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Reading Update: Truth Is Stranger Than Publicity

Truth Is Stranger Than Publicity

Truth Is Stranger Than Publicity

Some time ago I finished reading "Truth Is Stranger Than Publicity" by Alton Delmore, edited by Charles K. Wolfe. Alton Delmore and his brother Rabon were the Delmore Brothers, a very influential duo from the early days of country music. Written by someone who saw it happen first-hand, it gives you great insight into the growth of music during that era, and the challenges that professional musicians met. Delmore talks about the musicians they encountered, (he claims to have given Roy Acuff his key break into the business), and the tough deals handed musicians by agents.  The Delmore Brothers wrote an enormous number of songs, and their unique vocal style has influenced such artists as the Everly Brothers, Jim and Jesse, and Bob Dylan. They were a mainstay on Grand Ole Opry and other radio stations, sold out performances, and had numerous hits during their career, but barely managed to eke out a living.

The unfinished manuscript was edited by Wolfe, but left mostly as Delmore wrote it.  If you're interested in music at all, this is a great book to read.

The Delmore Brothers website
wikipedia entry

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Recent Music Readings

A quick blog to update the world about my reading activities. I wish I had some time to write full reviews, but I can say that all of the books below are highly recommended if you're into music.

Lady Sings the Blues - by Billie Holiday with William Dufty. This is an autobiography of Lady Day, one of my favourite jazz singers. A short but revealing book about her life, addictions, how she was exploited by others, etc..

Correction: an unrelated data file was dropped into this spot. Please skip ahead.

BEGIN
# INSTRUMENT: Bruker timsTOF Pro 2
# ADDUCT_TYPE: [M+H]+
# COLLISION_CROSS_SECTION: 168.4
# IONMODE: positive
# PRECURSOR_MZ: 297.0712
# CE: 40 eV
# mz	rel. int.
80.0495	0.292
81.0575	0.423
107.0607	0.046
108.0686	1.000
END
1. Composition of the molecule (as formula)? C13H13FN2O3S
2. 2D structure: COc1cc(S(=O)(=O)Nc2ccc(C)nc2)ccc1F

A couple of good music books.

Jelly Roll, Bix, and Hoagy: Gennett Studios and the Birth of Recorded Jazz - by Rick Kennedy. Gennett was an early recording studio and label started in 1915 by a piano manufacturer. An early recording pioneer using acoustic/wax recording facilities, they recorded numerous jazz greats: Jelly Roll Morton, Louis Armstrong, Hoagy Carmichael, and many more.

Johnny Cash : The Life of an American Icon - by Stephen Miller. Icon is right. A good bio following his life from his beginnings with some part-time musicians/full time mechanics (Marshall Grant - bass, Luther Perkins - guitar), how they caught the ear of Sam Phillips at Sun Studios with their unpolished brand new sound, through his on-again off-again pill addiction, erratic behaviour, connection with the Carter family, and so on. Fascinating character.

I Was There When It Happened

I Was There When It Happened : My Life With Johnny Cash - by Marshall Grant. It's the whole Johnny Cash story from the perspective of his long-time friend, bass player and road manager. It's not a really well written book - a little disjointed at times - but it's very interesting to hear the story from someone who really was there.

Soulsville, U.S.A. : The Story of Stax Records - by Rob Bowman. Stax was an important studio/label in Memphis, TN in the 1960s and 1970s. Greats such as Carla Thomas, Booker T and the MGs, Steve Cropper, Duck Dunn, Otis Redding, The Staple Singers, Sam and Dave (and many more) recorded there. This is quite an in-depth book following Stax from its inception to its ultimate financial demise. Quite fascinating. I also bought a 9 CD compilation of Stax's singles to get the aural perspective. A lot of great music came out of Stax, but many of the names are not that well known because they were up against the Motown hit machine. Although Motown had some great stuff, I think Stax deserves greater recognition.

Catch A Fire: The Life of Bob Marley - by Timothy White. Great bio on Bob Marley - lots of background and information on a reggae great.  This is probably one of the better bios written about Bob.

No Woman No Cry: My Life With Bob Marley - by Rita Marley. Another good read - from Bob's wife's perspective. I didn't quite finish the book 🙁 - I lost it at the Montreal airport last August (please let me know if you find it).

More to come in a later post!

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